A form of irony in which a point is deliberately expressed as less, in magnitude, value or importance, than it actually is.EXAMPLEInRomeo & Juliet,Mercutiodismisses the fatal wound he has just received as “a scratch.” He elaborates on the figure with a second understatement: “Marry, ‘tis enough.” The effect is to create a sort of double take, with the force of the implied meaning—here, thatMercutiois well aware that he has suffered a death blow—intensified by the restraint with which it is expressed.
paradox
A trope in which a statement that appears on the surface to be contradictory or impossible turns out to express an often striking truth.EXAMPLE“Less is more” suggests thatsparenessand selectivity are more important in achieving aesthetic beauty than expansiveness and inclusiveness.John Donne’s sonnet “Batter my heart, three-personedGod” expresses the speaker’s yearning to be forced violently into the pious faith that he feels incapable of attaining on his own. The poem ends with a startling vision of God as a masterful seducer, to whom the speaker pleads: “Take me to you, imprison me, for I / Except You enthrall me, never shall be free, / Nor ever chaste, except You ravish me.” In other words, the paradox implies, only in total servitude to the power of the deity can the worshipper achieve genuine autonomy.
oxymoron
An oxymoron is a compressed paradox that closely links two seemingly contrary elements in a way that, on further consideration, turns out to make good sense. As with paradox, the effect is to suggest a subtle truth.Often in literature an oxymoron is a sign of a speaker’s conflicted feelings.EXAMPLEWhen Juliet discovers that her new husband has just slain her cousinTybalt, she exclaims: “O serpent heart, hid with a flowering face!... / Beautiful tyrant! fiend angelical!” Juliet is outraged at the seeming rift between Romeo’s physical beauty and the moral corruption that she thinks is revealed by the violent act.
litotes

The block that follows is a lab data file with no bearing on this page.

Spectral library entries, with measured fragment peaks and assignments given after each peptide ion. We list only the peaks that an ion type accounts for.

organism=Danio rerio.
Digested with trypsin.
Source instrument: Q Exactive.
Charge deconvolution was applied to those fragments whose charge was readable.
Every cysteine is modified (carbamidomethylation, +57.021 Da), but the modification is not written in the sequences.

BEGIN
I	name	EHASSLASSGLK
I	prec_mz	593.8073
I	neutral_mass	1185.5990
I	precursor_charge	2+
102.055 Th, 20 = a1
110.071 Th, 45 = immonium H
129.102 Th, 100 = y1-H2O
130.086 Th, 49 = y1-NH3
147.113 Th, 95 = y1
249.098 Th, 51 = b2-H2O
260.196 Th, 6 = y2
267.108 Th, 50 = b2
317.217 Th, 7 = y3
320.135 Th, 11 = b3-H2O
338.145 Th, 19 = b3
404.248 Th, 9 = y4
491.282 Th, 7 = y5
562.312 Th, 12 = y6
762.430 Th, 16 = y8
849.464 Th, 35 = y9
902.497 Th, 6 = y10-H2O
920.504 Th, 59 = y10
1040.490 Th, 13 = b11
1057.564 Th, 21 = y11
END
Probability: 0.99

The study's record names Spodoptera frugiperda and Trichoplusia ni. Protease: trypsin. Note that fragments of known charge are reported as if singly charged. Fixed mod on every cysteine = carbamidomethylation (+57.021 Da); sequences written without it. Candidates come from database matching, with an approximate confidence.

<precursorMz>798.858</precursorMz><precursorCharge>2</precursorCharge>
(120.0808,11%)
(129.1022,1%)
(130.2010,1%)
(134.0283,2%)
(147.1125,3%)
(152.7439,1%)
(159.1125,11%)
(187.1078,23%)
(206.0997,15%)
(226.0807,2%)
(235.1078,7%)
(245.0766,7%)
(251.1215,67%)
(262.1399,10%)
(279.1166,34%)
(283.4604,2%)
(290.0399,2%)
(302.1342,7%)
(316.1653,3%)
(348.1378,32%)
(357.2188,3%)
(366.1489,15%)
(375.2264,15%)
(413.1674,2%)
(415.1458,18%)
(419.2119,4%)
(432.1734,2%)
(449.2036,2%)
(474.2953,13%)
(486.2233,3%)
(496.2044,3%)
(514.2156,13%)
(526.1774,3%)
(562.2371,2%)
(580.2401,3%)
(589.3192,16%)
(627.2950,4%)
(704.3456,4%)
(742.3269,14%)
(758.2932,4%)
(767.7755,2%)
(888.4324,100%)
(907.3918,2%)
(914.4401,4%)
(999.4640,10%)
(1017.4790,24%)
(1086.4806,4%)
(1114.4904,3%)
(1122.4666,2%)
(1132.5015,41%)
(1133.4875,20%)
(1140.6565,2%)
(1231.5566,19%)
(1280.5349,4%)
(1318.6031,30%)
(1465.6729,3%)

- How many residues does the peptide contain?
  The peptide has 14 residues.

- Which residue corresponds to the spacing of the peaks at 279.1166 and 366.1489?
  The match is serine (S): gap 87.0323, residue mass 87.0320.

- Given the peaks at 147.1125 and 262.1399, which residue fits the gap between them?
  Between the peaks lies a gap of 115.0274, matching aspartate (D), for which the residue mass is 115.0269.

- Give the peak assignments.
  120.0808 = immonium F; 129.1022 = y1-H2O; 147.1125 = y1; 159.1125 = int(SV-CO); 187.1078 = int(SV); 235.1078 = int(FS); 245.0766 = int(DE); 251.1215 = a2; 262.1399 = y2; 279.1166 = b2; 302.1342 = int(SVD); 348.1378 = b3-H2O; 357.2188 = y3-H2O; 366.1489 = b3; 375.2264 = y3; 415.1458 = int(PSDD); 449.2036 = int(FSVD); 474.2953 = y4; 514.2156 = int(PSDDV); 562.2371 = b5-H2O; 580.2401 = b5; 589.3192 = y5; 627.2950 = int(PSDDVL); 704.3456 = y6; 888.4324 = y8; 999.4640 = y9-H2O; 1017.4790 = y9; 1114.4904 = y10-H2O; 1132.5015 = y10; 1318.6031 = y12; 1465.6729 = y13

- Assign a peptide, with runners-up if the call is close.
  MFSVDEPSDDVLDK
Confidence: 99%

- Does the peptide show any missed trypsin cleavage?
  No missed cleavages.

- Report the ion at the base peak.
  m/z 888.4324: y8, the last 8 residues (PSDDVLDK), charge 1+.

Litotes is a figure of thought in which a point is affirmed by negating its opposite. It is a special form of understatement, where the surface denial serves, through ironic contrast, to reinforce the underlying assertion.EXAMPLE“He’s no fool” implies “He is wise”“Not uncommon” means “frequent”
periphrasis
Periphrasis is a figure of thought in which a point is stated by deliberate circumlocution, rather than directly.One prominent use of periphrasis is in euphemisms, such as “passed away” for “died” and “in his cups” for “drunk.” There the aim is to cushion the painful or embarrassing effect of the explicit term.It can also signal a deliberate attempt to avoid unpleasant truths, a frequent device of politicians, as in such terms as “ethnic cleansing” for “genocide.”
pun
A pun is a figure of thought that plays on wordsthat havethe same sound (homonyms), or closely similar sounds, but have sharply contrasting meanings. The usual affect is a witty or humorous double meaning.EXAMPLEA more serious example occurs inHamlet, when the prince answers his despised uncle’s public inquiry about his continued melancholy—”How is it that the clouds still hang on you?” with a pun: “Not so, my lord. I am too much in the sun.” The retort is a reminder to the listening court and to Claudius, who has succeeded Hamlet’s father on the throne, that the prince both dislikes this light of royal favor being shone on him (“sun”) and that he feels too strongly his father’s loss (as his “son”) to celebrate Claudius’s ascension. The pun is both ingenious and ominous. It announces the prince’s instinctive loathing for the man who he will soon discover has murdered his father, and it suggests the roundabout, intellectual nature of Hamlet’s weapon of choice, “words, words, words.”
Resources
Hamilton, Sharon.Essential Literary Terms. New York: People’s Education, 2007.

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Figures of Thought - mrsdooley.webs.com